Wednesday, April 22, 2015

poetic tribute to A Song of Ice and Fire

The Lannisters, they hate them Starks
You know I tell it true
The Lannisters, they hate them Starks
—but fuck each other blue

In The Chronicles of Thomas Covenant the Unbeliever, one of the very first things that Stephen R. Donaldson forces us to witness is a rape: the "hero" of this ten-book series is a damn rapist. Going for something almost equally unpleasant, author George RR Martin, in his A Song of Ice and Fire series, introduces us to Jaime (pronounced "Jamie" but spelled the Spanish way) and Cersei Lannister—twins who enthusiastically bang each other in a manner reminiscent of any number of incestuous families throughout European history. Early on in the first novel, young little Brandon Stark, nimbly climbing up a tower wall, peeks inside an oriel and catches Jaime and Cersei rutting away. He's too young to understand what he's seen, but Jaime, taking no chances, pushes the boy off the tower, plunging little Bran to his... well, not to his death, but to his coma and paralysis.

I'm in the fourth book, now, maybe a hundred or so pages in, and the Jaime/Cersei thing has cooled down, especially now that Cersei is experiencing the stresses of being queen regent and Jaime has come back to King's Landing minus his sword hand, which—it's implied—was the hand that had made him the sexy beast he used to be. Having trained all his life to use his right hand as his sword hand, Jaime has, for all intents and purposes, been emasculated. Cersei, ever the horny pragmatist, senses this and has already moved on to other sexual prey, including Lancel, a very young cousin of hers. Full marks for keeping it in the family, eh?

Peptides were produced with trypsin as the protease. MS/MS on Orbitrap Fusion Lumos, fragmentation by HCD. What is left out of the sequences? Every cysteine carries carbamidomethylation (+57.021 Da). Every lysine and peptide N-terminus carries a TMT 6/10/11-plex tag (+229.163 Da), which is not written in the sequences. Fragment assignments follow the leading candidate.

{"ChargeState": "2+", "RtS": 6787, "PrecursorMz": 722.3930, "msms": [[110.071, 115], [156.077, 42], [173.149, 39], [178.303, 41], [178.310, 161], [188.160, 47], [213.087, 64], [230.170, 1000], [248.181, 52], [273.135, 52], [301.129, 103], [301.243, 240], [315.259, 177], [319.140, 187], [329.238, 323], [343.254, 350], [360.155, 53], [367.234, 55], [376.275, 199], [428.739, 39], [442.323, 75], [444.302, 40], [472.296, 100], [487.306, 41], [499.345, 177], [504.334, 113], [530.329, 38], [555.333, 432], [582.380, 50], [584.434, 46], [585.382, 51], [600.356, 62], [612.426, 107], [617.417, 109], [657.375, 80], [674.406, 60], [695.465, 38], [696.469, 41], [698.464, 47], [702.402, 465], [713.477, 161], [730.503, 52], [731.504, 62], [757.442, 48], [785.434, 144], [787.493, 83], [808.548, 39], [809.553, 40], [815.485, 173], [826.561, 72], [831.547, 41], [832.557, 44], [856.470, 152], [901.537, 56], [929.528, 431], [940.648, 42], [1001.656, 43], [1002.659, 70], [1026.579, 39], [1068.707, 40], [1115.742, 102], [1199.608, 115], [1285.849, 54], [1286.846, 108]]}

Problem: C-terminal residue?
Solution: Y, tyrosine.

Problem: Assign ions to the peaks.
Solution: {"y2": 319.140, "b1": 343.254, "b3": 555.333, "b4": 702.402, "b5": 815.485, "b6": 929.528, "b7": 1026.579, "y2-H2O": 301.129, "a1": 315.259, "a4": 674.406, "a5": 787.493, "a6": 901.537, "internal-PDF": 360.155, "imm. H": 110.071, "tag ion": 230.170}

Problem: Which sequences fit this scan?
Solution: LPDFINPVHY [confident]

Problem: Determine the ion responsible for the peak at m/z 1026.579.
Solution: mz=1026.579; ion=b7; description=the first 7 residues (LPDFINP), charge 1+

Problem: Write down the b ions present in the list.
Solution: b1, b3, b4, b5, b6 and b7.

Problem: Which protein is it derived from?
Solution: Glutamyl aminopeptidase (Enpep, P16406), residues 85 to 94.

In other news: because I've realized that the post I mean to write on A Song of Ice and Fire is going to be a monstrously huge reaction, I've decided that the only way to get it onto the blog is to divide the reaction into parts, and to write each part as a separate blog post. I've been gathering my thoughts and drafting a huge essay, but it occurs to me that one huge essay is so daunting a task that I'll never publish the damn thing. Breaking it up is better. So expect something soon—perhaps next week. This weekend is crazy busy: it's the wind-down period after midterms, and I've got a KMA teaching gig on Saturday, which promises to last all dingle-damn day. More on the Starks, Lannisters, and Targaryens soon.


1 comment:

  1. If you've had any issue with the pace of the books up to this point I'm afraid to tell you that books 4 and 5 might end up being a slog for you. They have been for many people. And as you probably know, they are parallel stories across the two books, not serial. If you like the character of Tyrion, for instance, you will not read about him at all in book 4.

    Are you watching the shows? They have greatly streamlined a lot of the filler Martin introduced into the books as he went along.

    I've reviewed each of the first four seasons and books at my site. If you are interested, here is the link to book 1 (and season 1):

    I look forward to your posts.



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